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Missionaries give hope

Missionaries patrolling Edmonton’s inner-city streets are extending their reach, as the homeless population continues to overflow into suburban areas.

Missionaries patrolling Edmonton’s inner-city streets are extending their reach, as the homeless population continues to overflow into suburban areas.

Edmonton’s largest organization to aid the homeless, Hope Mission, dispatches missionary vans out into the city’s roughest areas, passing out food, hot drinks, blankets, clothing, and a helping hand to those who need a place to sleep.

“We have had increased requests, and people out there are in much more desperate need than they have been,” said spokesman Peter Gerber.

Since temperatures took a nose-dive in the weeks before Christmas, van drivers are continually tipped off about more campsites set up in unlikely areas, like South Edmonton Common.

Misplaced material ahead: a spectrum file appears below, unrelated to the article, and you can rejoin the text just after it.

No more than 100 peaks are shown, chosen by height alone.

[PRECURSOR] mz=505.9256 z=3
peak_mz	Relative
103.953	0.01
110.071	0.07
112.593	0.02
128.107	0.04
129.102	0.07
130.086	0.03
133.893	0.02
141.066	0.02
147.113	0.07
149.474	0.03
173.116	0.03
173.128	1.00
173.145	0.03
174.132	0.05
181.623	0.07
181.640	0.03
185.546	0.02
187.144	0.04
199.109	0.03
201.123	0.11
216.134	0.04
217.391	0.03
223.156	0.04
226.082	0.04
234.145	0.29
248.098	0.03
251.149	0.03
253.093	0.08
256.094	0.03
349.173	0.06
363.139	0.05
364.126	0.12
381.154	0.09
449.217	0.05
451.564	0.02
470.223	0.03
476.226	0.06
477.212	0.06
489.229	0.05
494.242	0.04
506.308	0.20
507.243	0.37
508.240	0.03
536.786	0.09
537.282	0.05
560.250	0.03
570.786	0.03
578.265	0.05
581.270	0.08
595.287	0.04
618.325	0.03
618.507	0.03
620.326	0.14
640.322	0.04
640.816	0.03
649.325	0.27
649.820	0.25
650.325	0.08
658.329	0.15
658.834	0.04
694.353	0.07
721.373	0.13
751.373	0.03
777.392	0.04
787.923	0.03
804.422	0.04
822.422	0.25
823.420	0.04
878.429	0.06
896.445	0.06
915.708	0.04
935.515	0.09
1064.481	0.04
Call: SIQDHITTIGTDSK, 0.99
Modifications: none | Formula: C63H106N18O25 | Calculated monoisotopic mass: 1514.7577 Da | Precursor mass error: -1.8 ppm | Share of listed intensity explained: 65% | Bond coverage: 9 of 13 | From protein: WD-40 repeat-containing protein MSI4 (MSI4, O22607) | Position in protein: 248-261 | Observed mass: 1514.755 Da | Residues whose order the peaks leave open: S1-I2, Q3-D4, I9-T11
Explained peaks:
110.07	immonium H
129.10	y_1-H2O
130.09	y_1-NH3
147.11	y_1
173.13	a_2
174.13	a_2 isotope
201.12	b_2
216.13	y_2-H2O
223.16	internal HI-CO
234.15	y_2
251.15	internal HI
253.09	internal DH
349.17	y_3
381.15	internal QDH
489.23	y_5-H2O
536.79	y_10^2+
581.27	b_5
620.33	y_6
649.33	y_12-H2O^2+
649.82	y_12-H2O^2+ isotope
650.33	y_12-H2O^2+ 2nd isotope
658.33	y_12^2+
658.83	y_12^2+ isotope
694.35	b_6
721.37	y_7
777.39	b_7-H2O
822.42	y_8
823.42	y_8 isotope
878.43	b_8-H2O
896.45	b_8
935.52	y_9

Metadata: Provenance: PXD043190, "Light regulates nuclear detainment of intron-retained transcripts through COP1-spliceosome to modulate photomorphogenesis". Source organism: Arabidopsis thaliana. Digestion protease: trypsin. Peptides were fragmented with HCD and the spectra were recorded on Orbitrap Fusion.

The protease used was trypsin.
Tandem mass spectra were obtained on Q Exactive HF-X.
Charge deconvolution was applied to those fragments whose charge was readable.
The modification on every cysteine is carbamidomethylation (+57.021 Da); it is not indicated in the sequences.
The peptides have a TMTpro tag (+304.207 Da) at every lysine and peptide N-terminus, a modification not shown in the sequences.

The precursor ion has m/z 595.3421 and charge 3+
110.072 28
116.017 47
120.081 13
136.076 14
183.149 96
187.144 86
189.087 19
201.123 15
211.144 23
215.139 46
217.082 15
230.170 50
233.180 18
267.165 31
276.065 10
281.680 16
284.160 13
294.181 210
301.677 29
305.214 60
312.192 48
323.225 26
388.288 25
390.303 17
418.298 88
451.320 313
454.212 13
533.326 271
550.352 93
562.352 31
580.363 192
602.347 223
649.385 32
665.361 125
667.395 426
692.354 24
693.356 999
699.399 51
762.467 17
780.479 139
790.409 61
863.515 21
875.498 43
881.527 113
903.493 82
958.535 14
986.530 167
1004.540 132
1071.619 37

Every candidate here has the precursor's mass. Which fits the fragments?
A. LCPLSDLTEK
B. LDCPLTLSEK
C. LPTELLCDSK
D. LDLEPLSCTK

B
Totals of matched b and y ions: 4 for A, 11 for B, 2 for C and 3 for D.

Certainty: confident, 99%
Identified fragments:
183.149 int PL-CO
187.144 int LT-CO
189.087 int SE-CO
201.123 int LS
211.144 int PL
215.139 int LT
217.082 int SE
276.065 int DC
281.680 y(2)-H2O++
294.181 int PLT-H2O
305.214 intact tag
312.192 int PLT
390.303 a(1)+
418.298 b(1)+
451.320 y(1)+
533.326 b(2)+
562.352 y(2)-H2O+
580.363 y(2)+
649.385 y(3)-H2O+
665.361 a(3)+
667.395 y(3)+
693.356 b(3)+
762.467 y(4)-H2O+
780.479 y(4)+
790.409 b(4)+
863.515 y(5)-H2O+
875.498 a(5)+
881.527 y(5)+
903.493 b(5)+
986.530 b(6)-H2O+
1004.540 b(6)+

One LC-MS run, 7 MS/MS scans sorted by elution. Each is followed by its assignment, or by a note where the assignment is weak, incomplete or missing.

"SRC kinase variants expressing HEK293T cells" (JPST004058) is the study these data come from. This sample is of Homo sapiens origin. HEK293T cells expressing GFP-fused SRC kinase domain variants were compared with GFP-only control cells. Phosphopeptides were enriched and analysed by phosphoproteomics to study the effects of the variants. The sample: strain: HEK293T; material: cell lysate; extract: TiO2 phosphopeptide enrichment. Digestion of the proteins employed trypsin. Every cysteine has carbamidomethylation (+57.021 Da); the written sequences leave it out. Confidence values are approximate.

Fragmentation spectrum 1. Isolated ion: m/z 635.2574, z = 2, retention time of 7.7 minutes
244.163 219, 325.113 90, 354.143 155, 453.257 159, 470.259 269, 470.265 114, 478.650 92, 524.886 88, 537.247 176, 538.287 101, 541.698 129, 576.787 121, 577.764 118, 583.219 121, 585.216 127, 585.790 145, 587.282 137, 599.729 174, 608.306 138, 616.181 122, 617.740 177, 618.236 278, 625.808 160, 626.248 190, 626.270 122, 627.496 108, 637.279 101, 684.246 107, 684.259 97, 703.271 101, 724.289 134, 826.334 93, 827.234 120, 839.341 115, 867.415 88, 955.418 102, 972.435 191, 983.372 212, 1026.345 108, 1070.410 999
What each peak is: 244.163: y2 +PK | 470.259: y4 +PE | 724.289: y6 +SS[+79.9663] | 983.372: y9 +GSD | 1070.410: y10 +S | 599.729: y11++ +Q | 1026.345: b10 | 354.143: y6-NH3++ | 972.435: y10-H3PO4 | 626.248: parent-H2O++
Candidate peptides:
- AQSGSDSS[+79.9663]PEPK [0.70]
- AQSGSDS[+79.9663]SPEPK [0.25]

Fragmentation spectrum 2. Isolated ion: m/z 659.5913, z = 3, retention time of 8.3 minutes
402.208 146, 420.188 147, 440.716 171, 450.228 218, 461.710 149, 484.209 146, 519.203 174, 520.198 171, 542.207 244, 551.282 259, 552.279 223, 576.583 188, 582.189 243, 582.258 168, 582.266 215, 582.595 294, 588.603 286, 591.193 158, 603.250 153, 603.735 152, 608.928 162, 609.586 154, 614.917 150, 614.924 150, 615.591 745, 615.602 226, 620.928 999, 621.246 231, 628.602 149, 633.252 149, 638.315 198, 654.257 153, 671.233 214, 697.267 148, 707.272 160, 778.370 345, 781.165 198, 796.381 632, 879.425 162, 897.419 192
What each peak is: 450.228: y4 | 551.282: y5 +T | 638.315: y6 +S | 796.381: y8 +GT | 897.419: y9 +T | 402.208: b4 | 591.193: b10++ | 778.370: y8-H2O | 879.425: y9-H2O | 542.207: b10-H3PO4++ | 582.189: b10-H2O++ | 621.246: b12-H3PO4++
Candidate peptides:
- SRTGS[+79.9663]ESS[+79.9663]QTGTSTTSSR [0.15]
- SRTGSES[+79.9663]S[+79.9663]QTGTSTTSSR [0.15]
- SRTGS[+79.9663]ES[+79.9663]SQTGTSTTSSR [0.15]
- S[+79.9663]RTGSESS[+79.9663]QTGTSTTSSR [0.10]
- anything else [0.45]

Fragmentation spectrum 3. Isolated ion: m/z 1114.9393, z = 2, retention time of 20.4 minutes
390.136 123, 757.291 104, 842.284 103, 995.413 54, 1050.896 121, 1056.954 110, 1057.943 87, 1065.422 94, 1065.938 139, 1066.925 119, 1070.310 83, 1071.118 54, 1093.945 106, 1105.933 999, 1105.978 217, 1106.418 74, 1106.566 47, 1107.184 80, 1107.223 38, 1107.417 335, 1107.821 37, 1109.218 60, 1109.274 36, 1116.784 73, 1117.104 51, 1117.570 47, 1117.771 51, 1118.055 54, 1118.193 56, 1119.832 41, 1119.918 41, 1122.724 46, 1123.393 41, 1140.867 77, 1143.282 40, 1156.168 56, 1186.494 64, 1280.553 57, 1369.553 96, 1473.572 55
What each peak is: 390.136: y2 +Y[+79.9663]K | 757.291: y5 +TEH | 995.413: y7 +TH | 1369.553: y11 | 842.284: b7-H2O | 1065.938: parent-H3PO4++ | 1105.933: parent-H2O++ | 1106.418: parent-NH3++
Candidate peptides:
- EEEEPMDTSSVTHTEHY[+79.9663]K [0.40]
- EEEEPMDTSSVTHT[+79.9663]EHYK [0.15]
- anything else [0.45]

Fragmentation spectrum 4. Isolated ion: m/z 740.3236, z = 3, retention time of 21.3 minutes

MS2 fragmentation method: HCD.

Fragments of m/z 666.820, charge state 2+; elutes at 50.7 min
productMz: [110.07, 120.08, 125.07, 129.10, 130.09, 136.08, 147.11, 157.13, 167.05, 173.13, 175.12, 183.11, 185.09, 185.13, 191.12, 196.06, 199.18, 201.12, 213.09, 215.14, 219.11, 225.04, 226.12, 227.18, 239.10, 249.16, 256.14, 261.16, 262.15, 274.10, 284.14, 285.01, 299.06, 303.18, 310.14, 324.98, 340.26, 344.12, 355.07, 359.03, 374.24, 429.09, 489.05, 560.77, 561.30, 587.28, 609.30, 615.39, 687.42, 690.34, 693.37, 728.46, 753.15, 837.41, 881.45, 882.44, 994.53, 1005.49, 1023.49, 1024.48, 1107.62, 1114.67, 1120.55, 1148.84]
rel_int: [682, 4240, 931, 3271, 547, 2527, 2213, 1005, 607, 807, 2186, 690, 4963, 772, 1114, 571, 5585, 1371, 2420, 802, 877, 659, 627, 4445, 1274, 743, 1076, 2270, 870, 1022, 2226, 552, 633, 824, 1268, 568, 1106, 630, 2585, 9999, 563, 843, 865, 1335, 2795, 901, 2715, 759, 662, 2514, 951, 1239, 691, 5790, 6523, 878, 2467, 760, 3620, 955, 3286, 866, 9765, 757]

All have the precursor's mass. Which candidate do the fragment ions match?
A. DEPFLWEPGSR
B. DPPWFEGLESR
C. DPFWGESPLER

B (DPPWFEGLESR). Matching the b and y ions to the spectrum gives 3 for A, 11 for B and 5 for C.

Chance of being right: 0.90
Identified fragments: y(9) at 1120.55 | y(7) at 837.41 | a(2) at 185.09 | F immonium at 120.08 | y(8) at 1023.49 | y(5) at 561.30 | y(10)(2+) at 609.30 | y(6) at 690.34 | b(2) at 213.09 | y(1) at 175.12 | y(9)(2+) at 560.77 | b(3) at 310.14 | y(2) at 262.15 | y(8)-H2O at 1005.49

Gerber attributes the nomadic behaviour to competition between desperate panhandlers in higher density areas, which serve as a setting for increased levels of violence. “If you go downtown and are competing with 20 people, you could instead go down to South Common where there’s hardly anyone,” he said.

While Edmonton’s homeless have been known to set up camp in commercial or residential areas in the past, the trend has increased in the last few years, with the rise in population and lack of affordable housing, Gerber said.

Officials expect the retired ambulances will be perpetually rolling, as temperatures hold steady. The vans served over 1,500 homeless Edmontonians in December.

“You can ask anyone out on the street, the Hope Mission ministry van is something that is known to people,” Gerber said.

 
 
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